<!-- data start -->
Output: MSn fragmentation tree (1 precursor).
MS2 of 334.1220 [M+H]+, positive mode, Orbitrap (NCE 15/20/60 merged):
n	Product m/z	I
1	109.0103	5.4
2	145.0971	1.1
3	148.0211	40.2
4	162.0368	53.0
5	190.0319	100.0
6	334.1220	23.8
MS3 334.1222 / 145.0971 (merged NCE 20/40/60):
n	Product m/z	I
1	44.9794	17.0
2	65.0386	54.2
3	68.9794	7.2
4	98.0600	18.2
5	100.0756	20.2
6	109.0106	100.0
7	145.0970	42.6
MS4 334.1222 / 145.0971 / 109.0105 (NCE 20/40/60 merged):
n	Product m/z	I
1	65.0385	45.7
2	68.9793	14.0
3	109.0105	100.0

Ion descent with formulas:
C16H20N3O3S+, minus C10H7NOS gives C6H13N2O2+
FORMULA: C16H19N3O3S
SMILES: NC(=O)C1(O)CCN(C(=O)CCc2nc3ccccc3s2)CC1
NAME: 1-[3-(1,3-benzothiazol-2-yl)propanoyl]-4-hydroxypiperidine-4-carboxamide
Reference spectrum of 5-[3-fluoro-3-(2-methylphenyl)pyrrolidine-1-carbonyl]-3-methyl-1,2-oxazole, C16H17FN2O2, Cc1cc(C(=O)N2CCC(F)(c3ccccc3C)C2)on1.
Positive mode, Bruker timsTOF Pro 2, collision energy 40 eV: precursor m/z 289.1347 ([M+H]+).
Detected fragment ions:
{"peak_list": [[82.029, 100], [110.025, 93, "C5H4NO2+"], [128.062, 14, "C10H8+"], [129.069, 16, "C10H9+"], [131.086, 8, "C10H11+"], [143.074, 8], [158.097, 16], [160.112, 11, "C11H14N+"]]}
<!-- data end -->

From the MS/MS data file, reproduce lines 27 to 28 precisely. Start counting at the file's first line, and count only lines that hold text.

SMILES: NC(=O)C1(O)CCN(C(=O)CCc2nc3ccccc3s2)CC1
NAME: 1-[3-(1,3-benzothiazol-2-yl)propanoyl]-4-hydroxypiperidine-4-carboxamide